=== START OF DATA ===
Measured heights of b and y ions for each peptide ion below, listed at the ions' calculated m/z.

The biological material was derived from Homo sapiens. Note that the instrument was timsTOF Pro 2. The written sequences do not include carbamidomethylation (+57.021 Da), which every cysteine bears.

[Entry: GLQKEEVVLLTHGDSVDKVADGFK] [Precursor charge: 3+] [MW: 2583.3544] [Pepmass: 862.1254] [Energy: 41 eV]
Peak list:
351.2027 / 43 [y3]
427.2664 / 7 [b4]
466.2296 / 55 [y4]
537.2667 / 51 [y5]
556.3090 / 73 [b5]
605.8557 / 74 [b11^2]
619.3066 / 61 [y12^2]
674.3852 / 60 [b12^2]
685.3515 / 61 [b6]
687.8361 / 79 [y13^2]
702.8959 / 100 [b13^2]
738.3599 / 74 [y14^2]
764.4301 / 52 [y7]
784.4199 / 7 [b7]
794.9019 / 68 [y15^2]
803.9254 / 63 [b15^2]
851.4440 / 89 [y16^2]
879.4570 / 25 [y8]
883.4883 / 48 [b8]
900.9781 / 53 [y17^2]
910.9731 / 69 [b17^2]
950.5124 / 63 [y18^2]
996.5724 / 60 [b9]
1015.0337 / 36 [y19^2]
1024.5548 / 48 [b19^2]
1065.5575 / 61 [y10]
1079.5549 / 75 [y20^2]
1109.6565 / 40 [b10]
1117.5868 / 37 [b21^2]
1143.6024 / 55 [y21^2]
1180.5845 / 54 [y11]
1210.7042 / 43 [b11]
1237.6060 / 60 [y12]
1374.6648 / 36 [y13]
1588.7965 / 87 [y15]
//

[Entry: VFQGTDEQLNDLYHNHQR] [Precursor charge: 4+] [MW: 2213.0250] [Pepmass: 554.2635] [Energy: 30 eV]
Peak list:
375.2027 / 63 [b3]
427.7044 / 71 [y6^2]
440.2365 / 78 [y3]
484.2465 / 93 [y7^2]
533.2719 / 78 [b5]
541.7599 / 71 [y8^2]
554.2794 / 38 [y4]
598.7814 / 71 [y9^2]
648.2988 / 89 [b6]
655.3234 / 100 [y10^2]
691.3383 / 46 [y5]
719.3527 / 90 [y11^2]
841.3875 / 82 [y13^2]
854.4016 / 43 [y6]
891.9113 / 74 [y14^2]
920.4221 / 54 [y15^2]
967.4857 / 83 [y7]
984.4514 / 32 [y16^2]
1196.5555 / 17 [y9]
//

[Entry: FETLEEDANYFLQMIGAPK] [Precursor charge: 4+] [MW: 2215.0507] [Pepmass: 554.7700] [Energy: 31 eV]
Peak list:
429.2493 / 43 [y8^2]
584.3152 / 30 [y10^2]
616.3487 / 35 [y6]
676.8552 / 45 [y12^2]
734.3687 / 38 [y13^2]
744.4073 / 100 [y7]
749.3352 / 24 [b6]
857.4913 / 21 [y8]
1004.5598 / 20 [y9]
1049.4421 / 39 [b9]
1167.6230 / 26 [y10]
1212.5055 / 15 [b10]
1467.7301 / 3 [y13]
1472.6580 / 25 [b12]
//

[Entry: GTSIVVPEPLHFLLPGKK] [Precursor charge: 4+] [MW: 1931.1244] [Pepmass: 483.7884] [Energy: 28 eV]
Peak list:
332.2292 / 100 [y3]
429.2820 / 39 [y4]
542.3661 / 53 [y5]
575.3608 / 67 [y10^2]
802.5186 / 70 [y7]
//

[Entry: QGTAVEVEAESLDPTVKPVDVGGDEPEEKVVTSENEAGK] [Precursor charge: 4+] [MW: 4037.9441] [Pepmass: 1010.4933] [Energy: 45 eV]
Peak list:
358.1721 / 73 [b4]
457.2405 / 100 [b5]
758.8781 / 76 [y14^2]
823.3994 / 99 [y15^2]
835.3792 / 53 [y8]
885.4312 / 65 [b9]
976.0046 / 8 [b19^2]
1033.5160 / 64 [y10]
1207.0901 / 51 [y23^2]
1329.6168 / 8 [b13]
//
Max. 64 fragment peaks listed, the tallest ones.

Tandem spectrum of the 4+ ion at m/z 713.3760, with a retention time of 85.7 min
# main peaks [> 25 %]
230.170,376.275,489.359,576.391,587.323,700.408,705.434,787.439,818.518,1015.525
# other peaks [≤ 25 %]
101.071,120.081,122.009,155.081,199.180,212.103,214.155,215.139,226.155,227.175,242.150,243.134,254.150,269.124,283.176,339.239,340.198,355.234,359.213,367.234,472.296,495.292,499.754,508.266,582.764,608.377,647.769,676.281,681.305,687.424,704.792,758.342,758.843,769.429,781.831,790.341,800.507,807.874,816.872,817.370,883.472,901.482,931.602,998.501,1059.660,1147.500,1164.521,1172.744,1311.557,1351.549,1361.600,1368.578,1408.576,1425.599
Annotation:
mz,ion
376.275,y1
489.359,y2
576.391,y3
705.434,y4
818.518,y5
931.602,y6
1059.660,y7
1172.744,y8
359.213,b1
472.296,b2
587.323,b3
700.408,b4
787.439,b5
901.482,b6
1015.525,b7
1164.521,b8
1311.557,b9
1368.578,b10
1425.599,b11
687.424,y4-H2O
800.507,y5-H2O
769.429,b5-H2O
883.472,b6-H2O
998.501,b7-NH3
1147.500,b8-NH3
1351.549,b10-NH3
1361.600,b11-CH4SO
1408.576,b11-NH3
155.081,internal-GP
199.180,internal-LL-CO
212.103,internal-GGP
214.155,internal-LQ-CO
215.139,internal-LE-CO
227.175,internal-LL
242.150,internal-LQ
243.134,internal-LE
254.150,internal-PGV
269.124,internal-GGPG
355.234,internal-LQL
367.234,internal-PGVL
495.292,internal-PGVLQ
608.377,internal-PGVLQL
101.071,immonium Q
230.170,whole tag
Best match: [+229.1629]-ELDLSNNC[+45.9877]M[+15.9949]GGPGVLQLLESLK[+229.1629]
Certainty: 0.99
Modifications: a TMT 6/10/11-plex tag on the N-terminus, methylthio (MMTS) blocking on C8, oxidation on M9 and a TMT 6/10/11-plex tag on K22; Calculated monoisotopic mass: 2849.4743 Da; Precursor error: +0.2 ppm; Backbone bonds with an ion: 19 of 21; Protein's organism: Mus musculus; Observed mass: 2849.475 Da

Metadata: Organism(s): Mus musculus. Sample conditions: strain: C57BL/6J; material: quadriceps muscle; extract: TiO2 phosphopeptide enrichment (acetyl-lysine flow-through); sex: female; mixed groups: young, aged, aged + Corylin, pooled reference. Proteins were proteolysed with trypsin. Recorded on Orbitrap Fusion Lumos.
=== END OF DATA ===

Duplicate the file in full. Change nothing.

Measured heights of b and y ions for each peptide ion below, listed at the ions' calculated m/z.

The biological material was derived from Homo sapiens. Note that the instrument was timsTOF Pro 2. The written sequences do not include carbamidomethylation (+57.021 Da), which every cysteine bears.

[Entry: GLQKEEVVLLTHGDSVDKVADGFK] [Precursor charge: 3+] [MW: 2583.3544] [Pepmass: 862.1254] [Energy: 41 eV]
Peak list:
351.2027 / 43 [y3]
427.2664 / 7 [b4]
466.2296 / 55 [y4]
537.2667 / 51 [y5]
556.3090 / 73 [b5]
605.8557 / 74 [b11^2]
619.3066 / 61 [y12^2]
674.3852 / 60 [b12^2]
685.3515 / 61 [b6]
687.8361 / 79 [y13^2]
702.8959 / 100 [b13^2]
738.3599 / 74 [y14^2]
764.4301 / 52 [y7]
784.4199 / 7 [b7]
794.9019 / 68 [y15^2]
803.9254 / 63 [b15^2]
851.4440 / 89 [y16^2]
879.4570 / 25 [y8]
883.4883 / 48 [b8]
900.9781 / 53 [y17^2]
910.9731 / 69 [b17^2]
950.5124 / 63 [y18^2]
996.5724 / 60 [b9]
1015.0337 / 36 [y19^2]
1024.5548 / 48 [b19^2]
1065.5575 / 61 [y10]
1079.5549 / 75 [y20^2]
1109.6565 / 40 [b10]
1117.5868 / 37 [b21^2]
1143.6024 / 55 [y21^2]
1180.5845 / 54 [y11]
1210.7042 / 43 [b11]
1237.6060 / 60 [y12]
1374.6648 / 36 [y13]
1588.7965 / 87 [y15]
//

[Entry: VFQGTDEQLNDLYHNHQR] [Precursor charge: 4+] [MW: 2213.0250] [Pepmass: 554.2635] [Energy: 30 eV]
Peak list:
375.2027 / 63 [b3]
427.7044 / 71 [y6^2]
440.2365 / 78 [y3]
484.2465 / 93 [y7^2]
533.2719 / 78 [b5]
541.7599 / 71 [y8^2]
554.2794 / 38 [y4]
598.7814 / 71 [y9^2]
648.2988 / 89 [b6]
655.3234 / 100 [y10^2]
691.3383 / 46 [y5]
719.3527 / 90 [y11^2]
841.3875 / 82 [y13^2]
854.4016 / 43 [y6]
891.9113 / 74 [y14^2]
920.4221 / 54 [y15^2]
967.4857 / 83 [y7]
984.4514 / 32 [y16^2]
1196.5555 / 17 [y9]
//

[Entry: FETLEEDANYFLQMIGAPK] [Precursor charge: 4+] [MW: 2215.0507] [Pepmass: 554.7700] [Energy: 31 eV]
Peak list:
429.2493 / 43 [y8^2]
584.3152 / 30 [y10^2]
616.3487 / 35 [y6]
676.8552 / 45 [y12^2]
734.3687 / 38 [y13^2]
744.4073 / 100 [y7]
749.3352 / 24 [b6]
857.4913 / 21 [y8]
1004.5598 / 20 [y9]
1049.4421 / 39 [b9]
1167.6230 / 26 [y10]
1212.5055 / 15 [b10]
1467.7301 / 3 [y13]
1472.6580 / 25 [b12]
//

[Entry: GTSIVVPEPLHFLLPGKK] [Precursor charge: 4+] [MW: 1931.1244] [Pepmass: 483.7884] [Energy: 28 eV]
Peak list:
332.2292 / 100 [y3]
429.2820 / 39 [y4]
542.3661 / 53 [y5]
575.3608 / 67 [y10^2]
802.5186 / 70 [y7]
//

[Entry: QGTAVEVEAESLDPTVKPVDVGGDEPEEKVVTSENEAGK] [Precursor charge: 4+] [MW: 4037.9441] [Pepmass: 1010.4933] [Energy: 45 eV]
Peak list:
358.1721 / 73 [b4]
457.2405 / 100 [b5]
758.8781 / 76 [y14^2]
823.3994 / 99 [y15^2]
835.3792 / 53 [y8]
885.4312 / 65 [b9]
976.0046 / 8 [b19^2]
1033.5160 / 64 [y10]
1207.0901 / 51 [y23^2]
1329.6168 / 8 [b13]
//
Max. 64 fragment peaks listed, the tallest ones.

Tandem spectrum of the 4+ ion at m/z 713.3760, with a retention time of 85.7 min
# main peaks [> 25 %]
230.170,376.275,489.359,576.391,587.323,700.408,705.434,787.439,818.518,1015.525
# other peaks [≤ 25 %]
101.071,120.081,122.009,155.081,199.180,212.103,214.155,215.139,226.155,227.175,242.150,243.134,254.150,269.124,283.176,339.239,340.198,355.234,359.213,367.234,472.296,495.292,499.754,508.266,582.764,608.377,647.769,676.281,681.305,687.424,704.792,758.342,758.843,769.429,781.831,790.341,800.507,807.874,816.872,817.370,883.472,901.482,931.602,998.501,1059.660,1147.500,1164.521,1172.744,1311.557,1351.549,1361.600,1368.578,1408.576,1425.599
Annotation:
mz,ion
376.275,y1
489.359,y2
576.391,y3
705.434,y4
818.518,y5
931.602,y6
1059.660,y7
1172.744,y8
359.213,b1
472.296,b2
587.323,b3
700.408,b4
787.439,b5
901.482,b6
1015.525,b7
1164.521,b8
1311.557,b9
1368.578,b10
1425.599,b11
687.424,y4-H2O
800.507,y5-H2O
769.429,b5-H2O
883.472,b6-H2O
998.501,b7-NH3
1147.500,b8-NH3
1351.549,b10-NH3
1361.600,b11-CH4SO
1408.576,b11-NH3
155.081,internal-GP
199.180,internal-LL-CO
212.103,internal-GGP
214.155,internal-LQ-CO
215.139,internal-LE-CO
227.175,internal-LL
242.150,internal-LQ
243.134,internal-LE
254.150,internal-PGV
269.124,internal-GGPG
355.234,internal-LQL
367.234,internal-PGVL
495.292,internal-PGVLQ
608.377,internal-PGVLQL
101.071,immonium Q
230.170,whole tag
Best match: [+229.1629]-ELDLSNNC[+45.9877]M[+15.9949]GGPGVLQLLESLK[+229.1629]
Certainty: 0.99
Modifications: a TMT 6/10/11-plex tag on the N-terminus, methylthio (MMTS) blocking on C8, oxidation on M9 and a TMT 6/10/11-plex tag on K22; Calculated monoisotopic mass: 2849.4743 Da; Precursor error: +0.2 ppm; Backbone bonds with an ion: 19 of 21; Protein's organism: Mus musculus; Observed mass: 2849.475 Da

Metadata: Organism(s): Mus musculus. Sample conditions: strain: C57BL/6J; material: quadriceps muscle; extract: TiO2 phosphopeptide enrichment (acetyl-lysine flow-through); sex: female; mixed groups: young, aged, aged + Corylin, pooled reference. Proteins were proteolysed with trypsin. Recorded on Orbitrap Fusion Lumos.